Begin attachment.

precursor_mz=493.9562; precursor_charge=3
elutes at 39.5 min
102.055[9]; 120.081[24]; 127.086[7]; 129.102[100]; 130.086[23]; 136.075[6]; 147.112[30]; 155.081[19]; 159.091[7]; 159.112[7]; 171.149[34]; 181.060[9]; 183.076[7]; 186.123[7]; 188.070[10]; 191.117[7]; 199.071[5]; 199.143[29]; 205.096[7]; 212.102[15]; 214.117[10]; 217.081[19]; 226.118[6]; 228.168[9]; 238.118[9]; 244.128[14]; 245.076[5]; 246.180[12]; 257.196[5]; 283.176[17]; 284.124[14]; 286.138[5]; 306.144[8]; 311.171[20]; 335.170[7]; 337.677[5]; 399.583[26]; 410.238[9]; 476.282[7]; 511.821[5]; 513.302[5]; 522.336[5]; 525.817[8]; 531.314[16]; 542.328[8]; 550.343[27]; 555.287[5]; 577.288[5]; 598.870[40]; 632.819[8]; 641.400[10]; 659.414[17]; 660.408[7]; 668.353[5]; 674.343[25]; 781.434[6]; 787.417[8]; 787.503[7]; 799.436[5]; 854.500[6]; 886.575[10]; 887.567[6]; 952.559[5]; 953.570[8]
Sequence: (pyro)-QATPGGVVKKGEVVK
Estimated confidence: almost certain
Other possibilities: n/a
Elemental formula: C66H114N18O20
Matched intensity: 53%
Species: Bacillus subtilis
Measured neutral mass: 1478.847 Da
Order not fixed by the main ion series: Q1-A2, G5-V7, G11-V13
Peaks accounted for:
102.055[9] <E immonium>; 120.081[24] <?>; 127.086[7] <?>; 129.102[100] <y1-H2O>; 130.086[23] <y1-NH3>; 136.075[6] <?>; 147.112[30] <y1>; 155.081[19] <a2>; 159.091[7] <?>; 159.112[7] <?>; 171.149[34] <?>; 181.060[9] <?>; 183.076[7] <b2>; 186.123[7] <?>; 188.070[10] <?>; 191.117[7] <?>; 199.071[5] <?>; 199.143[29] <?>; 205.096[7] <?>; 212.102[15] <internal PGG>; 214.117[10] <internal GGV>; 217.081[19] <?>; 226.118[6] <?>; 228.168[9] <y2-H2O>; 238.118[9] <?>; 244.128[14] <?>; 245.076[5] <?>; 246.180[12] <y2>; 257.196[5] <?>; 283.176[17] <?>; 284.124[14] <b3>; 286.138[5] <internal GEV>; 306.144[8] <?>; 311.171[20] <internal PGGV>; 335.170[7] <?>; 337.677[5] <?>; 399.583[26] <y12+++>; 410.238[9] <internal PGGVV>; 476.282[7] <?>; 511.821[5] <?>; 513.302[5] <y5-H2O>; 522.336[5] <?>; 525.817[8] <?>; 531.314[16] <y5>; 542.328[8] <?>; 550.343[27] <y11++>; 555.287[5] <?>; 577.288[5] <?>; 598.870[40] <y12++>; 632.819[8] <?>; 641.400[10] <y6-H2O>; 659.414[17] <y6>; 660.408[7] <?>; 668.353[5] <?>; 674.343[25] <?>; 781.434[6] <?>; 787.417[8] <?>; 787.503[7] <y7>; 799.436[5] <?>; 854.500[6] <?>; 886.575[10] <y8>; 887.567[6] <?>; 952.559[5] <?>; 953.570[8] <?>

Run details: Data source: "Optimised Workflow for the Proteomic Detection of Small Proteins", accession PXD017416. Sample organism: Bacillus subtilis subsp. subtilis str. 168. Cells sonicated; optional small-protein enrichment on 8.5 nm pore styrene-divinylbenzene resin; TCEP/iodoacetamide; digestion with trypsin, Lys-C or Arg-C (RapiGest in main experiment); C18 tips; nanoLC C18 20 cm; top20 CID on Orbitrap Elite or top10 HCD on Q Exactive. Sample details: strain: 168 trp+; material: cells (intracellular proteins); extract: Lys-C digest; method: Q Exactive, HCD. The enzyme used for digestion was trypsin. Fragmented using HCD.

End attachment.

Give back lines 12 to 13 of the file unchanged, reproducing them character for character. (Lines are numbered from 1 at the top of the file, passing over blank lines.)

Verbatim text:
Peaks accounted for:
102.055[9] <E immonium>; 120.081[24] <?>; 127.086[7] <?>; 129.102[100] <y1-H2O>; 130.086[23] <y1-NH3>; 136.075[6] <?>; 147.112[30] <y1>; 155.081[19] <a2>; 159.091[7] <?>; 159.112[7] <?>; 171.149[34] <?>; 181.060[9] <?>; 183.076[7] <b2>; 186.123[7] <?>; 188.070[10] <?>; 191.117[7] <?>; 199.071[5] <?>; 199.143[29] <?>; 205.096[7] <?>; 212.102[15] <internal PGG>; 214.117[10] <internal GGV>; 217.081[19] <?>; 226.118[6] <?>; 228.168[9] <y2-H2O>; 238.118[9] <?>; 244.128[14] <?>; 245.076[5] <?>; 246.180[12] <y2>; 257.196[5] <?>; 283.176[17] <?>; 284.124[14] <b3>; 286.138[5] <internal GEV>; 306.144[8] <?>; 311.171[20] <internal PGGV>; 335.170[7] <?>; 337.677[5] <?>; 399.583[26] <y12+++>; 410.238[9] <internal PGGVV>; 476.282[7] <?>; 511.821[5] <?>; 513.302[5] <y5-H2O>; 522.336[5] <?>; 525.817[8] <?>; 531.314[16] <y5>; 542.328[8] <?>; 550.343[27] <y11++>; 555.287[5] <?>; 577.288[5] <?>; 598.870[40] <y12++>; 632.819[8] <?>; 641.400[10] <y6-H2O>; 659.414[17] <y6>; 660.408[7] <?>; 668.353[5] <?>; 674.343[25] <?>; 781.434[6] <?>; 787.417[8] <?>; 787.503[7] <y7>; 799.436[5] <?>; 854.500[6] <?>; 886.575[10] <y8>; 887.567[6] <?>; 952.559[5] <?>; 953.570[8] <?>